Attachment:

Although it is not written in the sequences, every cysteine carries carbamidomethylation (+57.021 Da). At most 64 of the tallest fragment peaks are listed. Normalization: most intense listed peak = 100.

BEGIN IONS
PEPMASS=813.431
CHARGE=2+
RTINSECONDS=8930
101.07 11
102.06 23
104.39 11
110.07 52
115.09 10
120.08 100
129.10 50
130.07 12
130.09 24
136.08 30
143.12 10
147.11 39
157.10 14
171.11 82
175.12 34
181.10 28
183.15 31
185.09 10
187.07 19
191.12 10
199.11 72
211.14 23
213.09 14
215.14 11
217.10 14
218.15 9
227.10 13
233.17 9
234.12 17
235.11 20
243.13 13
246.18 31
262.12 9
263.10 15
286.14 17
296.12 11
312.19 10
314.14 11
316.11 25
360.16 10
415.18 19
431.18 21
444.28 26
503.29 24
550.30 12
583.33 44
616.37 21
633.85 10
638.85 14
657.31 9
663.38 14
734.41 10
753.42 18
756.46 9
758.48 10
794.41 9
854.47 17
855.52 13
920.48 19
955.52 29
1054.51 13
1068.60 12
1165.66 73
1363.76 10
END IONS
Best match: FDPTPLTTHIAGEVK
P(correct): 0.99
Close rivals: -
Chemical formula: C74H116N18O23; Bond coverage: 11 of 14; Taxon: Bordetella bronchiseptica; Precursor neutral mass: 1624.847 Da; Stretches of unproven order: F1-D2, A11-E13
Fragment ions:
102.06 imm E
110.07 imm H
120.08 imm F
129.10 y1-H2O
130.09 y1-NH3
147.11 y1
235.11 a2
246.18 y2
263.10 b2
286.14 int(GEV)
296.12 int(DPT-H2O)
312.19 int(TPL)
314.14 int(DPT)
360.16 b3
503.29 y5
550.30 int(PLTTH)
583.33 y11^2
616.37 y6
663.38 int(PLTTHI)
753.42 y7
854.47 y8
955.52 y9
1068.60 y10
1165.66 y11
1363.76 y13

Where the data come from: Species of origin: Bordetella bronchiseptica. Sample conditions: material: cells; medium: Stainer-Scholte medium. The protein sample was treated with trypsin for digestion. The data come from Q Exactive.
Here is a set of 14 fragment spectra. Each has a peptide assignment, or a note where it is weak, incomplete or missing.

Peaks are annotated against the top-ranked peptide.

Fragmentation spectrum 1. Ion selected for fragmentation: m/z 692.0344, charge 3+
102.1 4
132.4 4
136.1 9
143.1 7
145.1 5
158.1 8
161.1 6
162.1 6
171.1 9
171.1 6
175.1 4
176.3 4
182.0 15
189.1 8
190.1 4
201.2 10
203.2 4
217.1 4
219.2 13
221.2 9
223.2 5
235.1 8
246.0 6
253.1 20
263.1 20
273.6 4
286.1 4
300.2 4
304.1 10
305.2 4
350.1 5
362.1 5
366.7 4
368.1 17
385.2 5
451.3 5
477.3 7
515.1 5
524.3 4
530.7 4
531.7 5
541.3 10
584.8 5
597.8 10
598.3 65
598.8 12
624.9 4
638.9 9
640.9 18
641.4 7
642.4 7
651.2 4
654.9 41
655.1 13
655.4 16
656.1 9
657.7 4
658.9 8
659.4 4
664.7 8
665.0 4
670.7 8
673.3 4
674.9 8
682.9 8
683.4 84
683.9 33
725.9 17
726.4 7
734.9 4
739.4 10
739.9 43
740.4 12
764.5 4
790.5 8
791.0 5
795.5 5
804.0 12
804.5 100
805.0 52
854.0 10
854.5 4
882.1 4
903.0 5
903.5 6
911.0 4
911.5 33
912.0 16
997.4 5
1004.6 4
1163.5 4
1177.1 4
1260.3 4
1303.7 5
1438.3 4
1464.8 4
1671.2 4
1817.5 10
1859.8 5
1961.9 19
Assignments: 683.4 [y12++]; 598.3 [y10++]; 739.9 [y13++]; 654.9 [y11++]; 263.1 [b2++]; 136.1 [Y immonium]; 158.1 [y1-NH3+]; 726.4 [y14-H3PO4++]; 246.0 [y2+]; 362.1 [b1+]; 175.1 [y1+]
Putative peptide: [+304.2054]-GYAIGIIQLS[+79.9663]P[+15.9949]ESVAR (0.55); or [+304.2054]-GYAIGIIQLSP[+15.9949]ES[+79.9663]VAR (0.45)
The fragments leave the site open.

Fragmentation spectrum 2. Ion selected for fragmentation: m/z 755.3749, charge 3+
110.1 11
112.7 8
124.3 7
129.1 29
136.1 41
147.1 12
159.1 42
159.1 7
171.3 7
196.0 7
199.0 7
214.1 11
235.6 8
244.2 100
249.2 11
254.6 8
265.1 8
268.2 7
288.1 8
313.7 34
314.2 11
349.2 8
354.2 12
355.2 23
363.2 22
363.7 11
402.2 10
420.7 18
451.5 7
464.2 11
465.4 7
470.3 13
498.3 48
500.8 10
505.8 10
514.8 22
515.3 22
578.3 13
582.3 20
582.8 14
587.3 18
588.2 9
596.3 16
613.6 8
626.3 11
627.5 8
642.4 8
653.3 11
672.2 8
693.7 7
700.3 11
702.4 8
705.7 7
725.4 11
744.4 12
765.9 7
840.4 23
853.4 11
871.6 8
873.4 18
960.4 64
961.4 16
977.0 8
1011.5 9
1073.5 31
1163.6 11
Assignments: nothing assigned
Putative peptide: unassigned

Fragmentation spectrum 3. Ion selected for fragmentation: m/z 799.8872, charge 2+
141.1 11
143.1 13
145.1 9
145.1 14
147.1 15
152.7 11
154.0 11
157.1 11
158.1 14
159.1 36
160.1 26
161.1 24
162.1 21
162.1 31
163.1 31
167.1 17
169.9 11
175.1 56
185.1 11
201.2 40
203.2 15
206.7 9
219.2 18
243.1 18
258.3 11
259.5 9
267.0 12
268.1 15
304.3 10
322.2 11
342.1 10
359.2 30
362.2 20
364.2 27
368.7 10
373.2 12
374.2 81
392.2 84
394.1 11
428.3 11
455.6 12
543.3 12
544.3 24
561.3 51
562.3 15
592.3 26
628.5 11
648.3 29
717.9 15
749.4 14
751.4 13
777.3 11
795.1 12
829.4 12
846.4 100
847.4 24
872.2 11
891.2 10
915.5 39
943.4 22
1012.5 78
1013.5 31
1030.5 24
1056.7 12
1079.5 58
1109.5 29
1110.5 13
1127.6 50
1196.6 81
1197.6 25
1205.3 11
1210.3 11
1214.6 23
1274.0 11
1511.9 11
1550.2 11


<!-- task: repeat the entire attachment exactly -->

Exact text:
Although it is not written in the sequences, every cysteine carries carbamidomethylation (+57.021 Da). At most 64 of the tallest fragment peaks are listed. Normalization: most intense listed peak = 100.

BEGIN IONS
PEPMASS=813.431
CHARGE=2+
RTINSECONDS=8930
101.07 11
102.06 23
104.39 11
110.07 52
115.09 10
120.08 100
129.10 50
130.07 12
130.09 24
136.08 30
143.12 10
147.11 39
157.10 14
171.11 82
175.12 34
181.10 28
183.15 31
185.09 10
187.07 19
191.12 10
199.11 72
211.14 23
213.09 14
215.14 11
217.10 14
218.15 9
227.10 13
233.17 9
234.12 17
235.11 20
243.13 13
246.18 31
262.12 9
263.10 15
286.14 17
296.12 11
312.19 10
314.14 11
316.11 25
360.16 10
415.18 19
431.18 21
444.28 26
503.29 24
550.30 12
583.33 44
616.37 21
633.85 10
638.85 14
657.31 9
663.38 14
734.41 10
753.42 18
756.46 9
758.48 10
794.41 9
854.47 17
855.52 13
920.48 19
955.52 29
1054.51 13
1068.60 12
1165.66 73
1363.76 10
END IONS
Best match: FDPTPLTTHIAGEVK
P(correct): 0.99
Close rivals: -
Chemical formula: C74H116N18O23; Bond coverage: 11 of 14; Taxon: Bordetella bronchiseptica; Precursor neutral mass: 1624.847 Da; Stretches of unproven order: F1-D2, A11-E13
Fragment ions:
102.06 imm E
110.07 imm H
120.08 imm F
129.10 y1-H2O
130.09 y1-NH3
147.11 y1
235.11 a2
246.18 y2
263.10 b2
286.14 int(GEV)
296.12 int(DPT-H2O)
312.19 int(TPL)
314.14 int(DPT)
360.16 b3
503.29 y5
550.30 int(PLTTH)
583.33 y11^2
616.37 y6
663.38 int(PLTTHI)
753.42 y7
854.47 y8
955.52 y9
1068.60 y10
1165.66 y11
1363.76 y13

Where the data come from: Species of origin: Bordetella bronchiseptica. Sample conditions: material: cells; medium: Stainer-Scholte medium. The protein sample was treated with trypsin for digestion. The data come from Q Exactive.
Here is a set of 14 fragment spectra. Each has a peptide assignment, or a note where it is weak, incomplete or missing.

Peaks are annotated against the top-ranked peptide.

Fragmentation spectrum 1. Ion selected for fragmentation: m/z 692.0344, charge 3+
102.1 4
132.4 4
136.1 9
143.1 7
145.1 5
158.1 8
161.1 6
162.1 6
171.1 9
171.1 6
175.1 4
176.3 4
182.0 15
189.1 8
190.1 4
201.2 10
203.2 4
217.1 4
219.2 13
221.2 9
223.2 5
235.1 8
246.0 6
253.1 20
263.1 20
273.6 4
286.1 4
300.2 4
304.1 10
305.2 4
350.1 5
362.1 5
366.7 4
368.1 17
385.2 5
451.3 5
477.3 7
515.1 5
524.3 4
530.7 4
531.7 5
541.3 10
584.8 5
597.8 10
598.3 65
598.8 12
624.9 4
638.9 9
640.9 18
641.4 7
642.4 7
651.2 4
654.9 41
655.1 13
655.4 16
656.1 9
657.7 4
658.9 8
659.4 4
664.7 8
665.0 4
670.7 8
673.3 4
674.9 8
682.9 8
683.4 84
683.9 33
725.9 17
726.4 7
734.9 4
739.4 10
739.9 43
740.4 12
764.5 4
790.5 8
791.0 5
795.5 5
804.0 12
804.5 100
805.0 52
854.0 10
854.5 4
882.1 4
903.0 5
903.5 6
911.0 4
911.5 33
912.0 16
997.4 5
1004.6 4
1163.5 4
1177.1 4
1260.3 4
1303.7 5
1438.3 4
1464.8 4
1671.2 4
1817.5 10
1859.8 5
1961.9 19
Assignments: 683.4 [y12++]; 598.3 [y10++]; 739.9 [y13++]; 654.9 [y11++]; 263.1 [b2++]; 136.1 [Y immonium]; 158.1 [y1-NH3+]; 726.4 [y14-H3PO4++]; 246.0 [y2+]; 362.1 [b1+]; 175.1 [y1+]
Putative peptide: [+304.2054]-GYAIGIIQLS[+79.9663]P[+15.9949]ESVAR (0.55); or [+304.2054]-GYAIGIIQLSP[+15.9949]ES[+79.9663]VAR (0.45)
The fragments leave the site open.

Fragmentation spectrum 2. Ion selected for fragmentation: m/z 755.3749, charge 3+
110.1 11
112.7 8
124.3 7
129.1 29
136.1 41
147.1 12
159.1 42
159.1 7
171.3 7
196.0 7
199.0 7
214.1 11
235.6 8
244.2 100
249.2 11
254.6 8
265.1 8
268.2 7
288.1 8
313.7 34
314.2 11
349.2 8
354.2 12
355.2 23
363.2 22
363.7 11
402.2 10
420.7 18
451.5 7
464.2 11
465.4 7
470.3 13
498.3 48
500.8 10
505.8 10
514.8 22
515.3 22
578.3 13
582.3 20
582.8 14
587.3 18
588.2 9
596.3 16
613.6 8
626.3 11
627.5 8
642.4 8
653.3 11
672.2 8
693.7 7
700.3 11
702.4 8
705.7 7
725.4 11
744.4 12
765.9 7
840.4 23
853.4 11
871.6 8
873.4 18
960.4 64
961.4 16
977.0 8
1011.5 9
1073.5 31
1163.6 11
Assignments: nothing assigned
Putative peptide: unassigned

Fragmentation spectrum 3. Ion selected for fragmentation: m/z 799.8872, charge 2+
141.1 11
143.1 13
145.1 9
145.1 14
147.1 15
152.7 11
154.0 11
157.1 11
158.1 14
159.1 36
160.1 26
161.1 24
162.1 21
162.1 31
163.1 31
167.1 17
169.9 11
175.1 56
185.1 11
201.2 40
203.2 15
206.7 9
219.2 18
243.1 18
258.3 11
259.5 9
267.0 12
268.1 15
304.3 10
322.2 11
342.1 10
359.2 30
362.2 20
364.2 27
368.7 10
373.2 12
374.2 81
392.2 84
394.1 11
428.3 11
455.6 12
543.3 12
544.3 24
561.3 51
562.3 15
592.3 26
628.5 11
648.3 29
717.9 15
749.4 14
751.4 13
777.3 11
795.1 12
829.4 12
846.4 100
847.4 24
872.2 11
891.2 10
915.5 39
943.4 22
1012.5 78
1013.5 31
1030.5 24
1056.7 12
1079.5 58
1109.5 29
1110.5 13
1127.6 50
1196.6 81
1197.6 25
1205.3 11
1210.3 11
1214.6 23
1274.0 11
1511.9 11
1550.2 11